The Tomb of Sabu and

The Tri-lobed "Schist" Bowl
Archae Solenhofen
Last modified August 25, 2003

from UnforbiddenGeology Website
 

 

Introduction

The Mastaba of Sabu (Tomb 3111, c. 3100-3000 BC) was excavated by Walter B. Emery on January, 10th of 1936 at the plateau edge of North Saqqara, approximately 1.7 km north of Djoser's Step Pyramid (Fig. 1). Sabu was a high official or administrator of a town or province possibly called "Star of the family of Horus" during the reign of the First Dynasty Kings Udima (Den) and Enezib (Anedjib) - Emery 1949.

Fig 1. First-Third Dynasty cemetery on the plateau edge of North Saqqara (after Lehner 1997).
 

General Description of Tomb 3111


The superstructure of Tomb 3111 was surrounded by a palace facade made of mud brick, which exhibited the deeply recessed, niched walls indicative of Sabu's high social status (Fig. 2). Early 1st Dynasty mastaba facades were originally plastered and the recessed panels painted yellow to imitate wood, and the broadest forward faces painted in a variety of square, cross, and lozenge patterns to imitate woven reed-mats. This may have represented the wood frame and woven reed-mats structures of Predynastic shrines that became characteristic of archaic Upper and Lower Egypt (Lehner 1997).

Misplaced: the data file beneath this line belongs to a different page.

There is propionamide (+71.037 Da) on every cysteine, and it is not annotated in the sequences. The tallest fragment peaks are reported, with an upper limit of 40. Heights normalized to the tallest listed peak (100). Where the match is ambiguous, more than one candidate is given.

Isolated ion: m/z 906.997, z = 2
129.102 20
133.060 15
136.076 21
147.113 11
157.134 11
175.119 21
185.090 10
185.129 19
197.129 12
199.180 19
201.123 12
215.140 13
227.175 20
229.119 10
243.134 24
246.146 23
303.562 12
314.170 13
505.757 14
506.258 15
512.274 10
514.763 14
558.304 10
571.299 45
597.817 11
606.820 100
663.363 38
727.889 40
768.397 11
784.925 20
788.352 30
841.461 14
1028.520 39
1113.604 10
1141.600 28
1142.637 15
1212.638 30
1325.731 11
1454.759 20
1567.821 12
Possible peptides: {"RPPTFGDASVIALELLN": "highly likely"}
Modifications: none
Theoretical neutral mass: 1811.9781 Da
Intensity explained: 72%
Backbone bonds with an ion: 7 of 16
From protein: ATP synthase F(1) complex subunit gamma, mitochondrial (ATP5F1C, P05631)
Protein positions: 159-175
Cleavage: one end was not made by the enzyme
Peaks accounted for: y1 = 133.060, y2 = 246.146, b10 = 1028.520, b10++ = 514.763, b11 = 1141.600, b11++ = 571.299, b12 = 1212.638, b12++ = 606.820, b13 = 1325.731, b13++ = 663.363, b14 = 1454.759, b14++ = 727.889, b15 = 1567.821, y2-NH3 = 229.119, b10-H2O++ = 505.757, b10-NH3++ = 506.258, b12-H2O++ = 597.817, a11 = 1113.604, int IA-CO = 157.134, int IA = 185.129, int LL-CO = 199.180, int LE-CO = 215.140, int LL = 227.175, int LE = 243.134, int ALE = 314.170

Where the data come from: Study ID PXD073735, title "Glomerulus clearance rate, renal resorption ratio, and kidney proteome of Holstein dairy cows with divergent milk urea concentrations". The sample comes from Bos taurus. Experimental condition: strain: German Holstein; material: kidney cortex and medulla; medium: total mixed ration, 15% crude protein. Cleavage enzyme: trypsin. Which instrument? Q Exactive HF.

In the south corner of the superstructure was located a platform of roughly dressed limestone blocks. Emery (1949) suggests that this is likely a temporary structure possibly used during the funerary ceremony of Sabu. The interior of the mastaba consisted of a seven roomed substructure located in a pit cut to a depth of 2.55 m into the gravel substrate and limestone bedrock (Fig. 2).

 

The rooms were separated by mud brick walls. The mud bricks were made of a dark black earth mixed with straw and averaged about 0.26 by 0.12 by 0.07 meters in size.

Fig 2. Tomb 3111 (after Emery 1949).

  • Room A was found intact and exhibited walls with traces of mud plaster and a roof made of wooden planks. The room was filled with 96 pottery vessels, some of which had domed and conical seals bearing the names of King Den and Sabu.
     

  • Room B was similar in design to room A. The room contained many articulated ox bones and the remains of what was originally large pieces of meat in proximity to 5 pottery bowls.